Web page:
The car started right up, and the ESS warning light has vanished. In addition, the ESS feature works once more. However, when I tried to back up, the camera + 360 degree overhead didn't activate, so I lifted the hood again and went to the fuse box located next to the battery. I removed the #76 fuse (20 amp) for a few minutes. It turns out, this is the uConnect system's fuse. After replacing that, my cameras worked once again. Everything is back to normal. Hurray.

So there you go, that's the easy steps to completely fixing an ESS battery. The replacement battery in question cost all of $68.00. Labor came to $0 (I don't bill myself). Total savings: $497.00. Total time for me "working" on the vehcile, around 25 minutes (not counting when I went back inside while waiting for things to reset).

Take that, Chrysler dealer that wants to overcharge for a simple battery replacement.
So after getting both batteries installed, I started the car but after a few seconds the ESS warning light was thrown. Ok, I know how to resolve that one. So I disconnected both ground terminals and went inside for a while. After about 45 minutes, I connected them up again. Same as before, now the uConnect system has an error. Backup cameras are gone. So is my XM radio. So I pulled fuze 76 and waited another 15 minutes, but that didn't solve the problem. Still going exactly the same. So I pulled it again and waited about an hour, while putting my daughter to bed. After I plugged it in again, still acting the same as before. IE - No cameras or XM radio.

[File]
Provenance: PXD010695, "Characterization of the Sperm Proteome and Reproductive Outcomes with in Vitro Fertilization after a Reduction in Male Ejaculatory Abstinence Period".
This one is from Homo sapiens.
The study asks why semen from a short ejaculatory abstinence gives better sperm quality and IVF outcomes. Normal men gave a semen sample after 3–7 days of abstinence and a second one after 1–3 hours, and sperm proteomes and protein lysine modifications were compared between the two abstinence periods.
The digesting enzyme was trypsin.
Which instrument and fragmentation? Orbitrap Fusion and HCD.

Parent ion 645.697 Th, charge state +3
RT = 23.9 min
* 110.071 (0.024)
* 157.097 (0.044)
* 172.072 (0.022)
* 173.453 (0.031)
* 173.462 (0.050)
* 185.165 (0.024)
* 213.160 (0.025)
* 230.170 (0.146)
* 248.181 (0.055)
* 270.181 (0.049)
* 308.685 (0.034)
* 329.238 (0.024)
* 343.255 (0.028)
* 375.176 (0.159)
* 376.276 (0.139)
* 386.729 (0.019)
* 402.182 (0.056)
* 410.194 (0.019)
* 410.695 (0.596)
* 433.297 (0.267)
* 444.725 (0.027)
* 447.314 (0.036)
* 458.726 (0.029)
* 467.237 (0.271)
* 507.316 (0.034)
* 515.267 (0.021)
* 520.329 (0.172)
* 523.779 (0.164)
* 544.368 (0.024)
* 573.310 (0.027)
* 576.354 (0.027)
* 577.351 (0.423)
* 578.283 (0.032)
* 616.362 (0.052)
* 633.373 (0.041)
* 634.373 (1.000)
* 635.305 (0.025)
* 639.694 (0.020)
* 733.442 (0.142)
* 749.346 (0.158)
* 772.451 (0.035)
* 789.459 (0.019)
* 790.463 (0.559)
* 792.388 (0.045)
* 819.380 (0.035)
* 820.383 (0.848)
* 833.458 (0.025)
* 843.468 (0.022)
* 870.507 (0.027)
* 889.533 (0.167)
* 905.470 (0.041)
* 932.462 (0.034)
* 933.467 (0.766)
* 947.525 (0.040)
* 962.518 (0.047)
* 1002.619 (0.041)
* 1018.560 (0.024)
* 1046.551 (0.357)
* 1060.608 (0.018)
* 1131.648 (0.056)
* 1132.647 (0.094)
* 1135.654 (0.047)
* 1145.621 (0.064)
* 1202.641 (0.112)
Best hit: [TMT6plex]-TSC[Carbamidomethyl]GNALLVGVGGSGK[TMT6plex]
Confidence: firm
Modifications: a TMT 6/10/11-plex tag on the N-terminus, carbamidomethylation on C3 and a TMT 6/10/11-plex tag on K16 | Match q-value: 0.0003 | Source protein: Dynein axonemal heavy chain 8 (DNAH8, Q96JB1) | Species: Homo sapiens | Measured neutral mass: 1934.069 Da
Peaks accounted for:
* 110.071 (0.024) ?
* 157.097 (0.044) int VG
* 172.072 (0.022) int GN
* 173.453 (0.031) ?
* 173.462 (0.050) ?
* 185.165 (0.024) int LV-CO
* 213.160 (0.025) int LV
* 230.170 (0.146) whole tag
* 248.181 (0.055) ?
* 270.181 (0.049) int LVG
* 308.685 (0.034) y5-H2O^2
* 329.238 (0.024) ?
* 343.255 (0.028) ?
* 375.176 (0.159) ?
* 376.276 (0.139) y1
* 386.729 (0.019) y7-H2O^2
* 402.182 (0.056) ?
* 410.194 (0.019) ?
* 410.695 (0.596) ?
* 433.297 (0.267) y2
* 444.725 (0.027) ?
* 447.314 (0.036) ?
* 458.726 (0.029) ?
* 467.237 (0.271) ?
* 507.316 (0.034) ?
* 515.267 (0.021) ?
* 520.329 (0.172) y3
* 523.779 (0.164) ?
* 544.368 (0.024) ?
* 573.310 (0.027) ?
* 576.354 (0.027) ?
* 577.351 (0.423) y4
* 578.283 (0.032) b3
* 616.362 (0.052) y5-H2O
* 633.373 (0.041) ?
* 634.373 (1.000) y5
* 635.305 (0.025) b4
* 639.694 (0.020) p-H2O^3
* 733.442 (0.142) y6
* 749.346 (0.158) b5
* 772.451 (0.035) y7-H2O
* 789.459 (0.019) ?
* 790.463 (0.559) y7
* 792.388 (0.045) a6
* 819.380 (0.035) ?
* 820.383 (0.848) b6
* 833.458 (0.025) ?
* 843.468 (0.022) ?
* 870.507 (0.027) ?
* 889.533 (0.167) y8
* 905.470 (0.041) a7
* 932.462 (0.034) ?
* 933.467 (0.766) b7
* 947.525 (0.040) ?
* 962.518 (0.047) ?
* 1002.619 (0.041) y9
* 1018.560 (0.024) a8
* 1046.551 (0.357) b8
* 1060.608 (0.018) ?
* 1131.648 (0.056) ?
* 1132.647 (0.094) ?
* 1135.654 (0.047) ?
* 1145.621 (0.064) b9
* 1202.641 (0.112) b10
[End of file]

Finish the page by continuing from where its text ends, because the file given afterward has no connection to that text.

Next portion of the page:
Now to figure out what my next step is....

I'll leave the battery connected over night, then try again in the morning. If it's still no good, I'll try disconnecting the entire battery again and not just the ground terminal. I'll let you know how it works out. Unless one of you might know another method to "reset" the uConnect system.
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Ok, disregard that whole "next step" thing. I just remembered that I left a flashlight turned on in the van, so I went out to shut it off. While out there, I tried the system again, prepared to do a software reset. When I turned it on, everything worked once more. So... day is saved. Good deal.